The 1965 India-Pakistan war furnished us a pretext to disentangle ourselves to some degree. The United Sates stopped the supply of all military equipment to both sides (this policy was modified somewhat in 1966-1967, to permit the provision of non-lethal items and spares for all equipment). The seeming even-handedness was deceptive, the practical consequence was to injure Pakistan, since India received most of its arms either from Communist nations or from its own armouries. President Johnson, aware of the one-sidedness of the action, promised to arrange a transfer to Pakistan of some obsolescent American tanks through a third party such as Turkey. But he never completed the transaction, in part because he did not want to spend his waning Congressional support on what must have appeared to him a marginally important decision, in part because the third parties developed second thoughts.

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Henry Kissinger

My own experience with the subcontinent should have forewarned me of its fevered passions. In January 1962, while I was still technically a consultant to President Kennedy, the United States Information Agency arranged a series of lectures for me on the subcontinent. Our Ambassador to India, John Kenneth Galbraith, a good friend of mine, was not a little disquieted about the impact on his presumptively sensitive and pacifist clients of a Harvard professor whose chief claim to fame at that time was a book called Nuclear Weapons and Foreign Policy. I promptly put his mind at ease by getting myself embroiled with Pakistan upon my arrival at the New Delhi airport. At the inevitable press conference, I replied to a question about Kashmir with what I thought was a diplomatic answer–that I did not know enough about it to form a judgement. When queried bout Pakistan’s budding flirtation with China, I was loath to admit my ignorance of a development that, in the light of the prevalent view of China’s congenital aggressiveness, seemed preposterous. I therefore opined that I could not imagine Pakistan doing such a foolish thing. Pakistan’s leaders already felt discriminated against because a Harvard professor had been assigned as Ambassador to New Delhi while Islamabad rated “only” a career appointment. But they had been too circumspect to attack a personal friend of Kennedy. My airport interview was a godsend. It enabled the Pakistani press to vent its disappointment against another Harvard professor and lesser associate of Kennedy. My confession of ignorance about Kashmir was transmuted into a symbol of American indifference. Using the word “foolish” in the same sentence as “Pakistan”–even to deny that Pakistan was foolish–became a national insult. There was one compensation. The Pakistani press campaign turned me fleetingly into a figure of consequence in India. Thus in 1962, at least, the charge was that I was tilting toward India.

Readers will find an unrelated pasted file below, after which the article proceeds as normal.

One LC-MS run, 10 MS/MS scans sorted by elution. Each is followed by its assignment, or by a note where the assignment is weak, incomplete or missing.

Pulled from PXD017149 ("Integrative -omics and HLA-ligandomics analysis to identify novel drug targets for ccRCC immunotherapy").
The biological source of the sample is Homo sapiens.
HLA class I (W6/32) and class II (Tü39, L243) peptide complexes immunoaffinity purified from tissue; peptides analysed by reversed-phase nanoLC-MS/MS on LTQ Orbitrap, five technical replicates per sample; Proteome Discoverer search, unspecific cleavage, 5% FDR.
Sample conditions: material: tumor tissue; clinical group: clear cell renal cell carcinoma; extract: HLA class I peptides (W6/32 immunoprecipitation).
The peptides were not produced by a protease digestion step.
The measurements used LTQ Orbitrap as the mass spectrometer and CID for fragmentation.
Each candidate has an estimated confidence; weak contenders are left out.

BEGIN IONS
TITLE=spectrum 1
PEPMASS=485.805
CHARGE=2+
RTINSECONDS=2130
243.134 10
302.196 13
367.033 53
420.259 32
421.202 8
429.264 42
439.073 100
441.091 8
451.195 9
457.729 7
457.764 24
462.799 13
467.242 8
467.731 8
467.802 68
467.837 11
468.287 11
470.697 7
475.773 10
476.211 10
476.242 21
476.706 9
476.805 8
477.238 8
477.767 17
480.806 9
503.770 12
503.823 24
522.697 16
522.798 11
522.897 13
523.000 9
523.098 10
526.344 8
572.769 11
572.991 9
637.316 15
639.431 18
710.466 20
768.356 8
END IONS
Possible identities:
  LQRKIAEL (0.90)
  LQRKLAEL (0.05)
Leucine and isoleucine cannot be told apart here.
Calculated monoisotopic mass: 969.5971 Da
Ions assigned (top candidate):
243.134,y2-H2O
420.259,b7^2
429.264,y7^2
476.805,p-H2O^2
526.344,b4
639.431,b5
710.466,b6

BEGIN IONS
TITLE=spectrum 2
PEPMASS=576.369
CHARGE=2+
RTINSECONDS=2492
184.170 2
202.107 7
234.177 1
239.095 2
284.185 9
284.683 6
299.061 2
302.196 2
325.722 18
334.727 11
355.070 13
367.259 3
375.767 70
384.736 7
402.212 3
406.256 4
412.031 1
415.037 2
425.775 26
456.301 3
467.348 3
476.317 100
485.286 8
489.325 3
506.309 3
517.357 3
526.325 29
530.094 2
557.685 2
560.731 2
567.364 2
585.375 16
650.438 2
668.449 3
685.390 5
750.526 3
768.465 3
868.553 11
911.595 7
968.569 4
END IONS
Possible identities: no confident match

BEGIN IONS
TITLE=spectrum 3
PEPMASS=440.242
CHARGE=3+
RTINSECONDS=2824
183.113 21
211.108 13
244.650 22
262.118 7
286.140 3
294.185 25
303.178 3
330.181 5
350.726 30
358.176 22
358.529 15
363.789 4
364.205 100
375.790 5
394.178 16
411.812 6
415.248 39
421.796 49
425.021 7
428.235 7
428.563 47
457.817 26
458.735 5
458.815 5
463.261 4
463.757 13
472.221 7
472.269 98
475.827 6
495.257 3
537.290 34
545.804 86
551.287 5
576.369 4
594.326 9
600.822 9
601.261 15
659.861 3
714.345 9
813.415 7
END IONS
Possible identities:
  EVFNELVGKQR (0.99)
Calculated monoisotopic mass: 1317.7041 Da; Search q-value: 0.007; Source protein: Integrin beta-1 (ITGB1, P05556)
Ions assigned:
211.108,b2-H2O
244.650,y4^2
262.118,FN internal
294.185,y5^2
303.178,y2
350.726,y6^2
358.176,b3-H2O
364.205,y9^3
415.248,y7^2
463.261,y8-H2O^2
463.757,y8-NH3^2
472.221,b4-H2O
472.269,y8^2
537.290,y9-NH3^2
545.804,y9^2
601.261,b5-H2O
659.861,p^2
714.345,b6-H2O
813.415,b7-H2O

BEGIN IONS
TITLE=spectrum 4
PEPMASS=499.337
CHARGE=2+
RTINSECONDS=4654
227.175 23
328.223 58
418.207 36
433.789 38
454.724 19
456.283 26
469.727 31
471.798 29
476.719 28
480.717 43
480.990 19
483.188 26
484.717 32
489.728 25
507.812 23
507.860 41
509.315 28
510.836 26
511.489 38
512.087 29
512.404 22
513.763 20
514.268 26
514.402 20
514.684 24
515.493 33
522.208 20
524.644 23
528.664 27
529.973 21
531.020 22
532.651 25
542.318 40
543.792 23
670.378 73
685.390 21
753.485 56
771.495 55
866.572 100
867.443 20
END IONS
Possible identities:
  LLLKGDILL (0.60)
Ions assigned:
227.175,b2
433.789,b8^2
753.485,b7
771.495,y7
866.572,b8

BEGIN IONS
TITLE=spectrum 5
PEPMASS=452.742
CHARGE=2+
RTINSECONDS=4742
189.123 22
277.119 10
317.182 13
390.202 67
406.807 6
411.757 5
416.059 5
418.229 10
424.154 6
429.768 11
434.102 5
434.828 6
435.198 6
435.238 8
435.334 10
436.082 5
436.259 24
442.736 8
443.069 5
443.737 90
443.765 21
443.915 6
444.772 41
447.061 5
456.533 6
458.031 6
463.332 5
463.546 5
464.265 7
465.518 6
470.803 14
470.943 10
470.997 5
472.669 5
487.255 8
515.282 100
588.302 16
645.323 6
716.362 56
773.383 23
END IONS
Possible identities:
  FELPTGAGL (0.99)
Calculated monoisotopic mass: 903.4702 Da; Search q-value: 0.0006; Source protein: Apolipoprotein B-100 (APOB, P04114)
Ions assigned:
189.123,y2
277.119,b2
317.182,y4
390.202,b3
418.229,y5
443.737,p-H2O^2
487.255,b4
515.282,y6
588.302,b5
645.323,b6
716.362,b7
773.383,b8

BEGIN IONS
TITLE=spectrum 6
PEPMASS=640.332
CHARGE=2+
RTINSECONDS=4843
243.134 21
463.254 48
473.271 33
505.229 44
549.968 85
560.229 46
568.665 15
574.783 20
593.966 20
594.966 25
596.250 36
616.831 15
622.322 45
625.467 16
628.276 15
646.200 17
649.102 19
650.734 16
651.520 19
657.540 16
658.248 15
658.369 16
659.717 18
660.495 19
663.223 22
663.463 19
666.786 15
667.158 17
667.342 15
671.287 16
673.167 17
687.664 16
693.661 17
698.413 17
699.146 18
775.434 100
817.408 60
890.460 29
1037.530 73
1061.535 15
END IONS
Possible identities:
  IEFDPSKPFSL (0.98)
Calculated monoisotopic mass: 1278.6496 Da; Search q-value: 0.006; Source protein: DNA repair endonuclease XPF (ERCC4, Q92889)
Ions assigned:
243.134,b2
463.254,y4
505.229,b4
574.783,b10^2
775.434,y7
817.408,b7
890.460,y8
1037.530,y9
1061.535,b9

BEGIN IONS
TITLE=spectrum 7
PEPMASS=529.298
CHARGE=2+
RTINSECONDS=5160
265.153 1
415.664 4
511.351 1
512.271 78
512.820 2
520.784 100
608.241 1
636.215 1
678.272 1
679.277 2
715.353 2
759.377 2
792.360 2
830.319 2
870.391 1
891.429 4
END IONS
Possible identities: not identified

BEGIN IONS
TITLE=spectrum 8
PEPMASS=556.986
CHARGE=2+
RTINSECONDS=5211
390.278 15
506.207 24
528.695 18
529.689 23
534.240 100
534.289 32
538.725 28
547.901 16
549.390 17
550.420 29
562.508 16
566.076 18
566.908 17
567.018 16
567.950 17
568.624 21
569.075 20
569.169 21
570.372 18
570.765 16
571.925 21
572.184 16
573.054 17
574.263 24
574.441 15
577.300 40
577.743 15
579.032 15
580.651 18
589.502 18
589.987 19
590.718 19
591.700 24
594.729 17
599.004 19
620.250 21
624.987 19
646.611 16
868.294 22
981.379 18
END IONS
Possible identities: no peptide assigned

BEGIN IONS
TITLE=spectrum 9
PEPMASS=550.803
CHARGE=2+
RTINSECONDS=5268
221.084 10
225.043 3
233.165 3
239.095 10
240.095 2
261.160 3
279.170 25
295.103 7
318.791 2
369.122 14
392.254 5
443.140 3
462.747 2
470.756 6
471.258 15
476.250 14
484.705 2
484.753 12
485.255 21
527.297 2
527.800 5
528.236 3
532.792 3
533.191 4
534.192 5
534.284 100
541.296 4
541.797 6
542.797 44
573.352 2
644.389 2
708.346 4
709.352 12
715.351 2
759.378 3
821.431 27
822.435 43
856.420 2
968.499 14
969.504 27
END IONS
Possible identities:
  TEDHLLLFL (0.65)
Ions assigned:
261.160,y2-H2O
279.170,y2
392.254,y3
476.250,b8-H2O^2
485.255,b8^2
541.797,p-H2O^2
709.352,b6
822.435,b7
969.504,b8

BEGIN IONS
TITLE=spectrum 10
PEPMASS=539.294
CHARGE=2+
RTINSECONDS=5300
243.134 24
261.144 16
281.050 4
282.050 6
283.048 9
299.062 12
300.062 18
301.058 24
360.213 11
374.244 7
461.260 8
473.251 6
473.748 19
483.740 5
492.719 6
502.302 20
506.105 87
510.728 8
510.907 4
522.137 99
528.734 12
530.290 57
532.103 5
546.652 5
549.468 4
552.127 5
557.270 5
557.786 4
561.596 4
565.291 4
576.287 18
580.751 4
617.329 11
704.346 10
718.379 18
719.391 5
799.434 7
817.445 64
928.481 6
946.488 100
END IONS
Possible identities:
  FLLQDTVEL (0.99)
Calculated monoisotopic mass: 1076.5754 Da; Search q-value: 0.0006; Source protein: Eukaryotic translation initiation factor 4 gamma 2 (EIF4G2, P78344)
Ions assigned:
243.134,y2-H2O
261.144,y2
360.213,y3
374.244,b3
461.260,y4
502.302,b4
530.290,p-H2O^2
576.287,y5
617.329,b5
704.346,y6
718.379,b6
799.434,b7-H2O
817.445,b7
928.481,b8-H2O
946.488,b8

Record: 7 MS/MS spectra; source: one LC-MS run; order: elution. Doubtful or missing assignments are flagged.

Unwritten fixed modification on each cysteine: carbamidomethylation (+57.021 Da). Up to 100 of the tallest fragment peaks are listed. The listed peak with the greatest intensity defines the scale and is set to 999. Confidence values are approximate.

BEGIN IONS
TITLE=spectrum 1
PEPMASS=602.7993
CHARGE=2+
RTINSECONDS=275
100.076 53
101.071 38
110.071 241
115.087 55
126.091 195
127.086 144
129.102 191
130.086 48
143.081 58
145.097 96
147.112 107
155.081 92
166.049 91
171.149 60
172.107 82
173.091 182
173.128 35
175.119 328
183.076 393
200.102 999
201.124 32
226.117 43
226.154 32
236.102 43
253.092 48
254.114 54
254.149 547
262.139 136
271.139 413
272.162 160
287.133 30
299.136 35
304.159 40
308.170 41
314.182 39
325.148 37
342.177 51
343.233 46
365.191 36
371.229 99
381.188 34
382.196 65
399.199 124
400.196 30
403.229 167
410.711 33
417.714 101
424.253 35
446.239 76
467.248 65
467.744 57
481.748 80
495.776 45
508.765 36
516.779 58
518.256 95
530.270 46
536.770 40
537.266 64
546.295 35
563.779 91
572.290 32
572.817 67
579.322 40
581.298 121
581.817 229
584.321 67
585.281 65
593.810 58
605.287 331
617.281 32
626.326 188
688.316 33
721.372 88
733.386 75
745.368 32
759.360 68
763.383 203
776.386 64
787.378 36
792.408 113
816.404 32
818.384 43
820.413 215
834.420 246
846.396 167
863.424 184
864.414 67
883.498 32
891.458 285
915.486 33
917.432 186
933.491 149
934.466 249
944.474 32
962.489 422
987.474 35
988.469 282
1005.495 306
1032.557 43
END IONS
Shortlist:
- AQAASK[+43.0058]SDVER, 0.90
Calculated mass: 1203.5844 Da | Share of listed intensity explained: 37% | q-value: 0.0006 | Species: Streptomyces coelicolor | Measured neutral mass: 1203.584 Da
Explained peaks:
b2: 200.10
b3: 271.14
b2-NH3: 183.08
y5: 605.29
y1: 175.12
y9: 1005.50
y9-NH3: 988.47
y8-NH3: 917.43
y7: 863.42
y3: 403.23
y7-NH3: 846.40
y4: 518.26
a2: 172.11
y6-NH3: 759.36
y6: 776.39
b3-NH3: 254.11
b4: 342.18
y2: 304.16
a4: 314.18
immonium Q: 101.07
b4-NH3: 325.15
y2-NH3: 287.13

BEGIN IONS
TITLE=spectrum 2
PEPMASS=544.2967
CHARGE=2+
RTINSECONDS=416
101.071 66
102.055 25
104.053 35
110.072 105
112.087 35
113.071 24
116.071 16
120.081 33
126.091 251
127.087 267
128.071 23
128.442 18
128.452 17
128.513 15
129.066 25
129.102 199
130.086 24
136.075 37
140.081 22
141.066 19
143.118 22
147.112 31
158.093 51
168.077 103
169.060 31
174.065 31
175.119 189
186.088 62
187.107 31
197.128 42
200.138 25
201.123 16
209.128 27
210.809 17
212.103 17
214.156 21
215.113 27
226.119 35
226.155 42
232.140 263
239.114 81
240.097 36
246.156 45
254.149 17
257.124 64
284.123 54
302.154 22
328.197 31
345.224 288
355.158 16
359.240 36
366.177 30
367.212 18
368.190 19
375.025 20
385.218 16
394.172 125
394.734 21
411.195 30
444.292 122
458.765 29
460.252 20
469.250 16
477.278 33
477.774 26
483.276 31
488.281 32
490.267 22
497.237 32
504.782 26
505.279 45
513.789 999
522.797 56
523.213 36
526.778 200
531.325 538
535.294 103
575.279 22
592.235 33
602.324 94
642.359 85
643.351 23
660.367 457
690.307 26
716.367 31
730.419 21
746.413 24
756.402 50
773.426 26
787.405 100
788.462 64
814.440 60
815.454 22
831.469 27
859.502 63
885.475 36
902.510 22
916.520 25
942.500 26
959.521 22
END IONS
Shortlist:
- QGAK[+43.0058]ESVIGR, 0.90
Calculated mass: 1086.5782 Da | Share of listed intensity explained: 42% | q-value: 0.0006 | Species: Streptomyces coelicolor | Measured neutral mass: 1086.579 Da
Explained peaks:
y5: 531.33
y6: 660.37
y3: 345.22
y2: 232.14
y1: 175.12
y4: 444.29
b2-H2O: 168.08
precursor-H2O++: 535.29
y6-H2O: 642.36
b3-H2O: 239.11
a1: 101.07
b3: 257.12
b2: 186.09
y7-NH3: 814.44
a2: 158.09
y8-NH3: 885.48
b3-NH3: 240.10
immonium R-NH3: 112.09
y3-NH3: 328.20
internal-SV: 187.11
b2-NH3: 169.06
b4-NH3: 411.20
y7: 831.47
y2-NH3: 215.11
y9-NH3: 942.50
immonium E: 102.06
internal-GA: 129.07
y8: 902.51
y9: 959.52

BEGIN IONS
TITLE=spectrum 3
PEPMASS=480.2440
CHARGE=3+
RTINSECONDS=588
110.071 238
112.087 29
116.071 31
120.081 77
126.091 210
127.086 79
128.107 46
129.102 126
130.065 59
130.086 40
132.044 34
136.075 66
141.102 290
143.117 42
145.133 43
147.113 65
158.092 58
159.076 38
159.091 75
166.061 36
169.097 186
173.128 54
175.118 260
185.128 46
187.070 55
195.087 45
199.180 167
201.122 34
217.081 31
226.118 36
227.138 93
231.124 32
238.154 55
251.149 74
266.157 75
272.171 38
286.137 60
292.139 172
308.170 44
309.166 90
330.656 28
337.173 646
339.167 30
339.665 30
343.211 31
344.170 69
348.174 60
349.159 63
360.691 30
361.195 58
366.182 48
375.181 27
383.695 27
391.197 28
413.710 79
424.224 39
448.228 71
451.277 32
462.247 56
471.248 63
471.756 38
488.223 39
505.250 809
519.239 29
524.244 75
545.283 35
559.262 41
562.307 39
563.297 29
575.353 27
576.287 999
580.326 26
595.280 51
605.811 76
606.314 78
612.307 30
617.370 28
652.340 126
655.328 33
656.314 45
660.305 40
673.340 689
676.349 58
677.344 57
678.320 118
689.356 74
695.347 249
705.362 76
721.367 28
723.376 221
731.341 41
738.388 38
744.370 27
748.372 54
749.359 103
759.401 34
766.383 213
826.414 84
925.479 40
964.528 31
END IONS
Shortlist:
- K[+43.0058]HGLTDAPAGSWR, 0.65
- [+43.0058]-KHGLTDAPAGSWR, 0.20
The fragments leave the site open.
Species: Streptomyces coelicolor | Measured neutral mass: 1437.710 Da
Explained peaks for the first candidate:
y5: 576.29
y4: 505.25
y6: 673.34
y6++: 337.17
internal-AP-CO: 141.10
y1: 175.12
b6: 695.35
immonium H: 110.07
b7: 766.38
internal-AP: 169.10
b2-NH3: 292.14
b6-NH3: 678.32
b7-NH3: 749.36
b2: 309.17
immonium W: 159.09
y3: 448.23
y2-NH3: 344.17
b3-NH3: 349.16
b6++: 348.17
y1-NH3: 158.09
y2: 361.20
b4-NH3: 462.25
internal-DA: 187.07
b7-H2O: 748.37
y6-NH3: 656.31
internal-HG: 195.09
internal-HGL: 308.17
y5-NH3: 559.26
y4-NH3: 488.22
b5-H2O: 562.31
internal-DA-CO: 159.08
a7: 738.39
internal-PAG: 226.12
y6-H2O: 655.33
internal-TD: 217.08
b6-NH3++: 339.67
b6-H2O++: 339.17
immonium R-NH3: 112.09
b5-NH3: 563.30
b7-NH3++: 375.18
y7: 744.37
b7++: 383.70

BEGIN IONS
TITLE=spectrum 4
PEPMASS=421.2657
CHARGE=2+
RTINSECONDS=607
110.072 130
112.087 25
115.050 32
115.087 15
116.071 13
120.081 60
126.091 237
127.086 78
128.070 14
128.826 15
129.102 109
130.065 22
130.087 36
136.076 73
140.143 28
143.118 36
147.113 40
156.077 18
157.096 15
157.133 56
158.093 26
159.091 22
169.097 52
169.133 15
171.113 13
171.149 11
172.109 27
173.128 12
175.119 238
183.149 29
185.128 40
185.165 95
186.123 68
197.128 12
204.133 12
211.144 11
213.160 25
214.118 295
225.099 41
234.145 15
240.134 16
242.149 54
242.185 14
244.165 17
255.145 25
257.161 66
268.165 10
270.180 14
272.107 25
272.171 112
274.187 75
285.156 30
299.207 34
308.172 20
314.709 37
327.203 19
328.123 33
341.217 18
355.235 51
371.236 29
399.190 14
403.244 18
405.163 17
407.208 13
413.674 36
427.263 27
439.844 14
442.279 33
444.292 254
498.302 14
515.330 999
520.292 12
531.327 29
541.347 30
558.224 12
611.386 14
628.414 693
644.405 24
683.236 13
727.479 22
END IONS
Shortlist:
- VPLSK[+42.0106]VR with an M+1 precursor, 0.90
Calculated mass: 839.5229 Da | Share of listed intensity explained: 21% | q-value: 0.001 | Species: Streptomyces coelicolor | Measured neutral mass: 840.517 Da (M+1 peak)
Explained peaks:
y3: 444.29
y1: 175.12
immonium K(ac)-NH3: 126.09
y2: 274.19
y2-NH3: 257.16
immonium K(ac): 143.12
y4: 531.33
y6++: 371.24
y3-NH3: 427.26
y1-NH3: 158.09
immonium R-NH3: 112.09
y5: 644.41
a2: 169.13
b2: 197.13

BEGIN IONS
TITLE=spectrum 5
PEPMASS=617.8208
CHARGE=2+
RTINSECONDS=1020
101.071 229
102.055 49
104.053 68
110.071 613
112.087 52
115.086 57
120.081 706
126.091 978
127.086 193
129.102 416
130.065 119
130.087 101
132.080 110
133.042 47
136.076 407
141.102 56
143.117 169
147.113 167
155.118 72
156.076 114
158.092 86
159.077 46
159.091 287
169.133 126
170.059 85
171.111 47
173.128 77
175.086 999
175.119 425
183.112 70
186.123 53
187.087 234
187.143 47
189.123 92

Matters eventually calmed down enough so that I could show my face in Pakistan on the same trip. I proved immediately that I had not lost my touch. Returning to Peshawar from sight-seeing at the Khyber Pass, I was waylaid by a Pakistani journalist who asked me whether I had seen any sign of Pushtoon agitation.* on the theory that the subcontinent had been deprived of my wisecracks long enough, I replied: “I would not recognise Pushtoon agitation if it hit me in the face.” the resulting headline, “Kissinger Does Not Recognise Pushtoonistan,” triggered an official Afghan protest in Washington, but at least it made me a momentary hero in Pakistan. There is no telling what else I might have achieved had I followed my wanderlust to visit Afghanistan. But the USIA judged that it had more than gotten its money’s worth of cultural exchange and that home was a safer place for my talents.

*this referred to a movement to detach the border region from Pakistan and connect it with people speaking a similar language on the Afghan side of the Khyber Pass. Thus, perhaps I should have known better than to become involved in the frenzies of the subcontinent in 1971.

When the Nixon Administration took office, our policy objective on the subcontinent was quite simply to avoid adding another complication to our agenda. In their uneasy twenty-two years’ coexistence India and Pakistan had fought two wars. We sought to maintain good relations with both of them. Nixon, to put it mildly, was less susceptible to Indian claims of moral leadership than some of his predecessors; indeed he viewed what he considered their alleged obsequiousness toward India as a prime example of liberal soft headedness. But this did not keep him from having a moderately successful visit to New Delhi in 1969 on his round-the-world trip. He quickly abandoned his vision of crowds comparable with Eisenhower’s in 1956. The reception was restrained; crowds were merely adequate; the discussions were what in communique language would be called “constructive” and “businesslike.” Nixon gave a very eloquent dinner toast, paying tribute to the wisdom of Mahatma Gandhi and ruminating thoughtfully on the nature of peace in the modern wold.